Market Overview

Here's What Alibaba's Recent Acquisitions Suggest About The Future Of The Economy

Here's What Alibaba's Recent Acquisitions Suggest About The Future Of The Economy

Alibaba Group Holding Ltd (NYSE: BABA) has been in the news recently, thanks to its stellar December quarter results. The third-quarter results revealed that it has a cash hoard, with $4.9 billion in non-GAAP free cash flow and $5.4 billion in operating cash flow.

The rich cash flow position keeps the company on track to pursue growth opportunities, including acquisitions. A peek at the its recent history shows that the company has been a fan of inorganic growth or growth via acquisitions.

Timeline Of Recent Acquisitions

  • January 2015: Alibaba bought into online marketing company AdChina.
  • February 2015: Alibaba announces acquisition of a $590 million minority stake in the Chinese smartphone maker Meizu.
  • April 2015: Alibaba clinched a deal to buy cinema-ticketing software provider Yueke Software for $134 million.
  • October 2015: Alibaba announced its intention to enter the video market through its planned buy of Youku Tudou for $3.5 billion. The target company is akin to Alphabet Inc (NASDAQ: GOOG) (NASDAQ: GOOGL)'s YouTube.
  • December 2015: Alibaba bought South China Morning Post and other media assets of SCMP Group. The same month, Alibaba bought 33 million shares of Groupon Inc (NASDAQ: GRPN), corresponding to 5.6 percent stake.
  • March 2016: Alibaba struck a deal to buy Hong Kong's AGTech Holdings for $308 million in a bid to get back to the lottery business. It was forced to wind up its lottery business in 2015, forced by government restrictions.
  • April 2016: Alibaba inked a deal to buy Lazada, an e-commerce platform in Southeast Asia, for $1 billion. This is seen as a move to reduce its over-reliance on the domestic market, with the company's founder and chairman Jack Ma articulating the resolve to get at least one-half of its revenues from overseas.
  • July 2016: Alibaba acquired Android app store Wandoujia, with reports estimating the deal value at $200 million.
  • November 2016: Alibaba's Lazard subsidiary negotiated a $30 million to $40 million deal to buy Singapore-based RedMart. The union was supposed to beef up its position in Singapore ahead of, Inc. (NASDAQ: AMZN) launching its Prime e-commerce service and grocery deliveries here.
  • January 11, 2017: Alibaba along with the founder of Chinese department store and mall operator Intime announced an agreement to buy it for 2.4 billion euros, with the deal financed through internal cash and external debt financing. Alibaba already has a 27.82 percent stake in Intime, while Intime's founder Shen Guo Jun owns 9.17 percent stake.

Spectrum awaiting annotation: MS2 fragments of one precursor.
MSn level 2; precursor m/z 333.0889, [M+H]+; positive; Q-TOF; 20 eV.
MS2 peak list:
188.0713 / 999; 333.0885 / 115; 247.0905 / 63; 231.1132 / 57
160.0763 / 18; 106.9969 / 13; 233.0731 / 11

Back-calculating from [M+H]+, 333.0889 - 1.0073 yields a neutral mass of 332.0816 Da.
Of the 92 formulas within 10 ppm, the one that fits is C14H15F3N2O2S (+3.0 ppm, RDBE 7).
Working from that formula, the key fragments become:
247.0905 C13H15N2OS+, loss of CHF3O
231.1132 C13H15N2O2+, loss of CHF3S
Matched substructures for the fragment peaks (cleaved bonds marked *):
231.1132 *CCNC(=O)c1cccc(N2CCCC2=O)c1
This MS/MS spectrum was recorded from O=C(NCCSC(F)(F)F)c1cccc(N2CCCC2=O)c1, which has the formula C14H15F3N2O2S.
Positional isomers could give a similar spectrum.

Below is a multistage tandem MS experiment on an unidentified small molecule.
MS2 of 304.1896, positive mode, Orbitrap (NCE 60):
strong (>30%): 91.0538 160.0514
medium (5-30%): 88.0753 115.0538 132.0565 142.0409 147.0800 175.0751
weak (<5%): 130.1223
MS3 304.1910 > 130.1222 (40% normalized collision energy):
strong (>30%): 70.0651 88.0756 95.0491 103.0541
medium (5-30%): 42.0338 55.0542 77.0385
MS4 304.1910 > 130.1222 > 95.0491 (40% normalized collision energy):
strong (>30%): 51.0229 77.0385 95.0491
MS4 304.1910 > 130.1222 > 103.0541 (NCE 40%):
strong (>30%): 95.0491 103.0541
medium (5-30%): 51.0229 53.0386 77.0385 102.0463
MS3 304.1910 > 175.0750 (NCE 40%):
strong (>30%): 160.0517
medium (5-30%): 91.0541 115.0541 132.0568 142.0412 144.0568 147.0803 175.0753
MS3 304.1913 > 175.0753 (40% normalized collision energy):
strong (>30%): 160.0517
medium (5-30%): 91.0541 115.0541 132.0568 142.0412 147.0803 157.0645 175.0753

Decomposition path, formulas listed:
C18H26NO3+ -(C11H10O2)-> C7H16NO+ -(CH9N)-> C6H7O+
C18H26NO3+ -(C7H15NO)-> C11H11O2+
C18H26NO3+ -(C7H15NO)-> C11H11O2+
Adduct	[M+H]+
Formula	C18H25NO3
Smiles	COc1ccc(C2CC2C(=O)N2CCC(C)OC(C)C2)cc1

What You Can Glean From This Acquisition History

Going by these acquisitions, it is apparent that a mere one-trick pony cannot survive for long in the current competitive landscape. Companies that sense opportunities in integration (vertical/horizontal) or diversification into lucrative avenues and grab them with both hands are likely to emerge as standout performers.

Alibaba had gone about a buying binge in 2014 surrounding its U.S. listing. At that time, the quest was for investing heavily in mobile, a key emerging growth area for the company.

In China, the wide array of acquisitions Alibaba had made make it a sine-qua-none for an average Chinese resident. Not content with its dominant online presence, the company had forayed into brick-and-mortar store operations with its Lazada buy, giving choices to customers. The global economy is evolving as a consumer-centric one, with customers driving companies to adapt and change to their taste, convenience and preferences.

Entertainment is another area raking in money for Alibaba. The recent quarterly results revealed that revenues from this business rose 273 percent, although accounting for a mere 8 percent of the total revenues. In February 2016, Alibaba picked up a 4 percent stake in South Korea's S.M. Entertainment, which boasts of artists such as EXO and Girl's Generation. The South China Morning Post buy marks the company's entry into traditional media. The company has also made a splash in the social networking space.

Alibaba's success with all these bloating up reflects the success of tech-driven consumption. Consumer spending is beginning to drive growth in China, as the economy moves away from exports to domestic-demand driven.

Image Credit:By Danielinblue, designed by HASSELL (architects)[1] (Own work) [CC BY-SA 4.0], via Wikimedia Commons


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